Also, to add to what Anita said about bar hooks, I'd love to see more outlets under bars. Although we want to encourage the art of conversation over cell phone usage, it's now a fact of our lives. When Jackson Cannon designed The Hawthorne, he showed me how he was installing additional charging stations under the bar ('they're the new bar hooks') to encourage people to come in, relax, have a cocktail and catch up on work. I hate being that person who asks a bartender if they can charge my phone (although I usually carry my own charger - most people do not). I'd rather have the responsibility in my own hands at the bar than bother the bartender with that personal kind of request. It distracts them and makes me feel awkward.

 



Louise O'Brien: Agree with lower alcohol cocktails. Also all bars should have hooks for coats and WiFi for patrons - everyone is on a smart phone these days, and you want them Tweeting/Instagramming their experience right?


 



Francine Cohen: Aperitif cocktails, culinary driven creations when appropriate, genuine hospitality, lower prices, bar snacks, hooks or shelves for pocketbooks/packages (the bar stools at SoBou in New Orleans have a built in shelf for holding things like that - genius!)


 



Xania Woodman: More bars going smoke-free.


Camper English: Silamith I'm of the opposite position: I love long cocktail lists, dislike super short ones (unless they change very often) and hate cocktail bars that do the no-list thing. Though to be fair, a 'house favorites' page at the front of a long menu is a beautiful thing.


Silamith Weir: No list doesn't work for me but I don't like being handed a binder. 15-20 drinks is about all I am looking for, and I don't mind a few seasonal specials. I think by and large long lists are off-putting to (non-industry) customers who default to ordering vodka soda's.

 Ashley Miller: Less Amaros...the trend is overplayed 

 Joshua Augustin: Less pretentiousness. Period. Whatever the guest needs (within reason) is handled. Cell phone charging, off menu requests, anything the guest requires, provide it. If you can't provide it, accommodate the best you can and think of a way to accommodate in the future. I've gone as far as running across the street to get movie tickets for a guest so they wouldn't have to stand in line. Don't let the guest bully you, but make sure they are taken care of. Cater to their ego, not yours.

Brian P Gavin: More Flair. I'm totally serious.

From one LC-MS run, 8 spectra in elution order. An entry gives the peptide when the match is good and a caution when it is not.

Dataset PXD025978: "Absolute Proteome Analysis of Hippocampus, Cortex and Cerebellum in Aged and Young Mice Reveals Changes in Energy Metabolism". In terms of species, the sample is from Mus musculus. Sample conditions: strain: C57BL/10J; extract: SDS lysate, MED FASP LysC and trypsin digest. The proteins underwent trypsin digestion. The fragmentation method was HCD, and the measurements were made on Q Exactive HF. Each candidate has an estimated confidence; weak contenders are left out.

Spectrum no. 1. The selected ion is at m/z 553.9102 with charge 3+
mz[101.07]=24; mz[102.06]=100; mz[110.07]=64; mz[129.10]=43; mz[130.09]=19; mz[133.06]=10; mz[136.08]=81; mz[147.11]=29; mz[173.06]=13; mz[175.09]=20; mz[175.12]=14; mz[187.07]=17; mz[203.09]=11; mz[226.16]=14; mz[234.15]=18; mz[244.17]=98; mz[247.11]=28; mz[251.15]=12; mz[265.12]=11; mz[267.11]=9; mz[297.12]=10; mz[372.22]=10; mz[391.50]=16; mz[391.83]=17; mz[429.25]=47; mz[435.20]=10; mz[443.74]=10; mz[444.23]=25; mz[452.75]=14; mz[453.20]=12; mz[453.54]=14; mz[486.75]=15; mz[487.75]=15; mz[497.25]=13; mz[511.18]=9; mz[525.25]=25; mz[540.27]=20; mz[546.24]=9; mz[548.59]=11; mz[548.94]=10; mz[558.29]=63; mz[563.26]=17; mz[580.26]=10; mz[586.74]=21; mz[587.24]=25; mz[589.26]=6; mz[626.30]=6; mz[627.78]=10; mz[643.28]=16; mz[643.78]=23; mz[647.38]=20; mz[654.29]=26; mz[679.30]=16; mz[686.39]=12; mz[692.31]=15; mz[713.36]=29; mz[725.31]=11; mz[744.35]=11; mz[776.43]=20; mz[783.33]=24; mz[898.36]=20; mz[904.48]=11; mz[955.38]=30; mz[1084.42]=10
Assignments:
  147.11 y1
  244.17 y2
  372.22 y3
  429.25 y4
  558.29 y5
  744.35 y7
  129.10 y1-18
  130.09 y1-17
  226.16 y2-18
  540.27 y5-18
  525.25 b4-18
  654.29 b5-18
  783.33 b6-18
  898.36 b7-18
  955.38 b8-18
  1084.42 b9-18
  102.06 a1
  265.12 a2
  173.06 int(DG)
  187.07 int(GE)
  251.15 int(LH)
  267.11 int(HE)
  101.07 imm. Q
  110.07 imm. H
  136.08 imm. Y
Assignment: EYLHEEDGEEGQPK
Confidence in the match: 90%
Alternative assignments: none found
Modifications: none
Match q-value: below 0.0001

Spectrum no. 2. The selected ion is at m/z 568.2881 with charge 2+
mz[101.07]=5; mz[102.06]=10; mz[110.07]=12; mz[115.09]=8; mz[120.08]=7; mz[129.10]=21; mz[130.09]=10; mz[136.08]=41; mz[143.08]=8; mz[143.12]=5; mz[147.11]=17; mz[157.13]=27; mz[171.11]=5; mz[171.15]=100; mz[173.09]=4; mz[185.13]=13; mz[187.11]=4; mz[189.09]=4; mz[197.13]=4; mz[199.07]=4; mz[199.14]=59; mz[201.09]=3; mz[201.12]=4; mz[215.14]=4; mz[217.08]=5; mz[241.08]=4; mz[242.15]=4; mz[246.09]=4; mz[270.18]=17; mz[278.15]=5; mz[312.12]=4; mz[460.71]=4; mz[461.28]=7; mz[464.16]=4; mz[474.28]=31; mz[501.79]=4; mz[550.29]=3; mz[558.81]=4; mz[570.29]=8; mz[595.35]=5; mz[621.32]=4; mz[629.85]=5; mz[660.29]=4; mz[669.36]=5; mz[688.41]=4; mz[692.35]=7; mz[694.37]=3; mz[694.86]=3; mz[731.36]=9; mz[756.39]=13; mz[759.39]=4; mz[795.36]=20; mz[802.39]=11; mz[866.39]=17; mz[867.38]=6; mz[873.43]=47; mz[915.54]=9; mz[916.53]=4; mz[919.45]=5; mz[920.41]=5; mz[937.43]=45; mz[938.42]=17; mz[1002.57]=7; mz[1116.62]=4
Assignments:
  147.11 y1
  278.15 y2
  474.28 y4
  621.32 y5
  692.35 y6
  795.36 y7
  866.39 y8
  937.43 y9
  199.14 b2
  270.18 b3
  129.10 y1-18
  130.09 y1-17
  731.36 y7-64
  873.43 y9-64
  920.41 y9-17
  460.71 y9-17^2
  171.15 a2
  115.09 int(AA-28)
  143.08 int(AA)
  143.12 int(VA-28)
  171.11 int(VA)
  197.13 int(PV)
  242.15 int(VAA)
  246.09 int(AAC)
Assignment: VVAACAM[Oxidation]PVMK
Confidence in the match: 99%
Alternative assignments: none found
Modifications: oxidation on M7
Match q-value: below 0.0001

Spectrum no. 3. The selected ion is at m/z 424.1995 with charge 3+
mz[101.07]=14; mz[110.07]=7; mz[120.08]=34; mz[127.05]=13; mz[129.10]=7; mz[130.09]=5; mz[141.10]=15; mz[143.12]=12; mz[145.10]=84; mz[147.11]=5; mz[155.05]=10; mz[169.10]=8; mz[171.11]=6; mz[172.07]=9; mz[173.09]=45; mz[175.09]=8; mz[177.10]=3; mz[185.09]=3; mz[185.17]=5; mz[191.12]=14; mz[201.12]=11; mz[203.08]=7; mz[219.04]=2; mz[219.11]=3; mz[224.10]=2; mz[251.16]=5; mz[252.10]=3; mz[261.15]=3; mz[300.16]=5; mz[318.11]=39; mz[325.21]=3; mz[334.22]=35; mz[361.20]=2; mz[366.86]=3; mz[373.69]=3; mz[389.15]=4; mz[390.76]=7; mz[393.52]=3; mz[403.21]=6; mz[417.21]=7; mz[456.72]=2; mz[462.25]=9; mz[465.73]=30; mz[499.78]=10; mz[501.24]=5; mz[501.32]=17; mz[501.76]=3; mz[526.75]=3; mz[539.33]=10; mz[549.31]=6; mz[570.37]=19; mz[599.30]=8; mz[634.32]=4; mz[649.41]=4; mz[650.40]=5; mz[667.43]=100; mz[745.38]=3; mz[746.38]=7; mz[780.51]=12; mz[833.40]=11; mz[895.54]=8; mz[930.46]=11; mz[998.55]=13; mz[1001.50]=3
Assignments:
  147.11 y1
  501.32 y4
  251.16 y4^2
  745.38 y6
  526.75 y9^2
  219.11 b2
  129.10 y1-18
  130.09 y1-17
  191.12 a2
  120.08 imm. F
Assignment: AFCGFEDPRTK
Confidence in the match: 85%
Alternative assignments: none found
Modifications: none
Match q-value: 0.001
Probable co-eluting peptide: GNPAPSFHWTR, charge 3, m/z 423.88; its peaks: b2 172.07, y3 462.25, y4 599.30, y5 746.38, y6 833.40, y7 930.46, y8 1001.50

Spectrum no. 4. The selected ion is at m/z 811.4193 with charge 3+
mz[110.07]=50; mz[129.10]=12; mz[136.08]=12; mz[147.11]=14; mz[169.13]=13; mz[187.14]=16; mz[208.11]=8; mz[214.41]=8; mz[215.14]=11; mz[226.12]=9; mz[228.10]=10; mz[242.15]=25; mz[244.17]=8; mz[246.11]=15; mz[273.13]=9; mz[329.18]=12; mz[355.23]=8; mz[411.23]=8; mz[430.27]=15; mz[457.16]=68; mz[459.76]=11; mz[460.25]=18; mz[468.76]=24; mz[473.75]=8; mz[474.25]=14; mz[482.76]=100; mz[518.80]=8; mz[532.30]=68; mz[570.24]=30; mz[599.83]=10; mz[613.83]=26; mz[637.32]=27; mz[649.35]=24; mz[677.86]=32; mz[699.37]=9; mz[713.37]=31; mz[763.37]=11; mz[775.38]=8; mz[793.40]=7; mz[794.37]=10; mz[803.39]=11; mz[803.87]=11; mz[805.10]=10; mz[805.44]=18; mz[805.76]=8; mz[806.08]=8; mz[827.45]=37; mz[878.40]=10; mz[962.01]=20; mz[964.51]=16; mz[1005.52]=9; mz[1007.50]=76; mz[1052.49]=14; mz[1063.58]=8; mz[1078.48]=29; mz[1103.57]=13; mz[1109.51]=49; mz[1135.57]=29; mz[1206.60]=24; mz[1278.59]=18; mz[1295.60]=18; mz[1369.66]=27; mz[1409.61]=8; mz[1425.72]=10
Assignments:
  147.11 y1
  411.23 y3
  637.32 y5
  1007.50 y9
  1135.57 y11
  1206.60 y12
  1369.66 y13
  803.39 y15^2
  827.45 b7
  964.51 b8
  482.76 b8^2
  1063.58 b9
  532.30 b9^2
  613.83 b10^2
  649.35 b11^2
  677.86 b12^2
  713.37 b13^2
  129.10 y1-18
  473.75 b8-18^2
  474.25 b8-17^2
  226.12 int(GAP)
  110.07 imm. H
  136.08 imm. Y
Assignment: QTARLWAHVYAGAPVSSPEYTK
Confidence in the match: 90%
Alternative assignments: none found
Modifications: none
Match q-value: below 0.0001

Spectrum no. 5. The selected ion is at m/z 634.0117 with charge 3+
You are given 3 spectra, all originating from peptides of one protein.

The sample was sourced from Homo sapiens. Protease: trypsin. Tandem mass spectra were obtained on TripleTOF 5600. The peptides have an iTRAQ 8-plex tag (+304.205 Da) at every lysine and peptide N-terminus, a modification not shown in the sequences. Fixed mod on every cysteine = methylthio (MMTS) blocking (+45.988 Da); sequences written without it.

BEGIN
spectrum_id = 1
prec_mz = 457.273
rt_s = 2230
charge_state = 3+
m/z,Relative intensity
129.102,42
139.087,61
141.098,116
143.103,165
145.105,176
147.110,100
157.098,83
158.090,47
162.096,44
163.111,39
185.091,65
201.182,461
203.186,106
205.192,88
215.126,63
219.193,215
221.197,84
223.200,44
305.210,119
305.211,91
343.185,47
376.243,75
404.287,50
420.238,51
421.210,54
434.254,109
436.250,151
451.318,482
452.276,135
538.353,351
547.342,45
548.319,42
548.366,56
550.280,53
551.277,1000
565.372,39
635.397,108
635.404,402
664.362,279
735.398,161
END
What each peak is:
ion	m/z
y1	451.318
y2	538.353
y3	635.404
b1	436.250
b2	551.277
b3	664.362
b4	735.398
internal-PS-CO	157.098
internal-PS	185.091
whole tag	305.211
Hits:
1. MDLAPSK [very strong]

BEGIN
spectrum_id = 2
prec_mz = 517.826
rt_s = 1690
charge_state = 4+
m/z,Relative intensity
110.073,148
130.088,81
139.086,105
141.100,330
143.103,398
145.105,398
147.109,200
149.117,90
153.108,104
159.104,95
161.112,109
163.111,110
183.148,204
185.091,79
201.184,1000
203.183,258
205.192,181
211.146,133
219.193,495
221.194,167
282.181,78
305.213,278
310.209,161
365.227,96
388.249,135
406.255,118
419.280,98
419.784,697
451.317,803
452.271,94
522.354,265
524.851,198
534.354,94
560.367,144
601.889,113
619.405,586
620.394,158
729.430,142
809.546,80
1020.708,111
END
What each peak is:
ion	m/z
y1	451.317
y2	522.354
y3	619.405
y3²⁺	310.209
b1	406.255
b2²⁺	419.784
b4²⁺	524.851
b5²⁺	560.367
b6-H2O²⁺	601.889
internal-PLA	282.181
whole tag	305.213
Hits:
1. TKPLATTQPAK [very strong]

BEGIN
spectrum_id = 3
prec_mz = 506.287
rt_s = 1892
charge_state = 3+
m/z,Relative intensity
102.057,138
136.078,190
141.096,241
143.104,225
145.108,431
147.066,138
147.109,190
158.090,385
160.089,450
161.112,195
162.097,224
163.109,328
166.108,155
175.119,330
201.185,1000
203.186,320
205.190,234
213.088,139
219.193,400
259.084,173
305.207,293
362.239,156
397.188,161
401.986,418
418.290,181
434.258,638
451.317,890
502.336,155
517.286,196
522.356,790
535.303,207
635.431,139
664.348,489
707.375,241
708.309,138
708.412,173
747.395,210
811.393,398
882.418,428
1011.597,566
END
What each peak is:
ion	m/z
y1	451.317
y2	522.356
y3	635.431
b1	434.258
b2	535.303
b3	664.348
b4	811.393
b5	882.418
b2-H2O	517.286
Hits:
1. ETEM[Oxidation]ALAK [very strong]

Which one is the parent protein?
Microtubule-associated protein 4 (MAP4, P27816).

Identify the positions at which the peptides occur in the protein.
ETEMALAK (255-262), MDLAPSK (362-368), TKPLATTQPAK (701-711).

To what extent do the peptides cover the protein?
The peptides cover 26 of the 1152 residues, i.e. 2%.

Sam Meyer: seconding hooks. And hatracks, too! I wear a hat -- and they've definitely come back, especially among cocktailians -- but was raised right, meaning I'm not gonna wear it indoors. I hate having to prop it on my knee, am not going to put it on the bar, and there's often no good place for it.


Grover Sanschagrin: More tequila cocktails! And please, don't make ugly faces when a customer asks for a Tequila Sazerac.


Jens Kerger: Flights! Especially drinks flights. Also: really well prepared Sazeracs, which most of the time are f*cked up due to the lack if a good Absinthe.

Jennifer Essex: I second hooks and wifi.

Lauren Eastman: I'd like to see some passionate input from mixologists on what I should order and not get that "ugh, I created all of these curated concoctions for $20 bucks and now you are ASKING ME to explain it to you" look. Lower alch, less tude, more fun (in short)

Hope Scamehorn Philbrick: More local influences. Less tattoos and way less of those things that stretch ear lobes into a circle.

Paul Harrington: Approachable bartenders.

Willy Shine: Hospitality first cocktails second

Damon Dyer: More menus that are written in plain and accessible language rather than obscure cocktail short-hand. Your bartender friends may know what it means when the menu says "Sotol, Bonal, Luxardo, Dolin, served David Embury style", but your customers probably don't. And they're not going to buy one because of it.

 

What do you think? I'd love to hear what you think cocktail bars could use more or less of. 

 

Camper's Book: Tonic Water AKA G&T WTF is now available for sale.